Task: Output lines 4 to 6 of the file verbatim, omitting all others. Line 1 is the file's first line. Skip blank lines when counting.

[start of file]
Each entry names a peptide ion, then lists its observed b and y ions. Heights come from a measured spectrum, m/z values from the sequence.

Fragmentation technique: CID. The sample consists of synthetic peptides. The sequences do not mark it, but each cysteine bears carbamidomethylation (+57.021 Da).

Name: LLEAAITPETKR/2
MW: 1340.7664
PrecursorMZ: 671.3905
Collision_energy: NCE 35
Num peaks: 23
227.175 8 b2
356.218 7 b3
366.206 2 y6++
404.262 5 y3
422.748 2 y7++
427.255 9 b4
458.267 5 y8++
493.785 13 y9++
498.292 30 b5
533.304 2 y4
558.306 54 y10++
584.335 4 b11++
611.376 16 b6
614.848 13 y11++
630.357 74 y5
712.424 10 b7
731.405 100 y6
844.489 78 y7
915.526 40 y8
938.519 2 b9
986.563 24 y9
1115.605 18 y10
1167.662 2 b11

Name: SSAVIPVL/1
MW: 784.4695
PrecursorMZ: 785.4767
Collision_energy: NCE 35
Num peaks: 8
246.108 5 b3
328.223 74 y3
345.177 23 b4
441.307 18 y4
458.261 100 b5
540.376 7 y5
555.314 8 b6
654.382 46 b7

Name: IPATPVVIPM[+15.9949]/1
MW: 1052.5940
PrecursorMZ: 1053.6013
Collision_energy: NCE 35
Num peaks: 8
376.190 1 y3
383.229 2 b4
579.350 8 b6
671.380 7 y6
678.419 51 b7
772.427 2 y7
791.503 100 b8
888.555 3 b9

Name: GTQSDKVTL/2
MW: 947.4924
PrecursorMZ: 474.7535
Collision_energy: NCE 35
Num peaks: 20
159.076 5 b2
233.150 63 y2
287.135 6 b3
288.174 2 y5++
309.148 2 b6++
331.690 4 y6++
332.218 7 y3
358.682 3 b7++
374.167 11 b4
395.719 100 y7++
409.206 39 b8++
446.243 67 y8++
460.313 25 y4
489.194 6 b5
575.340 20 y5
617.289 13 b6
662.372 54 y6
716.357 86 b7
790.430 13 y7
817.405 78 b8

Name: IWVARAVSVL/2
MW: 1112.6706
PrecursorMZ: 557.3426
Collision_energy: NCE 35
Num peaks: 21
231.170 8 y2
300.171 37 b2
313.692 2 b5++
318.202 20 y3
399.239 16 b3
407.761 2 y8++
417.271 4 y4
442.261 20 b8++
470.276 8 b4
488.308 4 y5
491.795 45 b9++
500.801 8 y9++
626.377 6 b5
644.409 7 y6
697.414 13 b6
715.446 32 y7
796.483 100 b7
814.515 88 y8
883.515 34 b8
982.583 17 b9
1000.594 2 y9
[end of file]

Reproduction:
MW: 1340.7664
PrecursorMZ: 671.3905
Collision_energy: NCE 35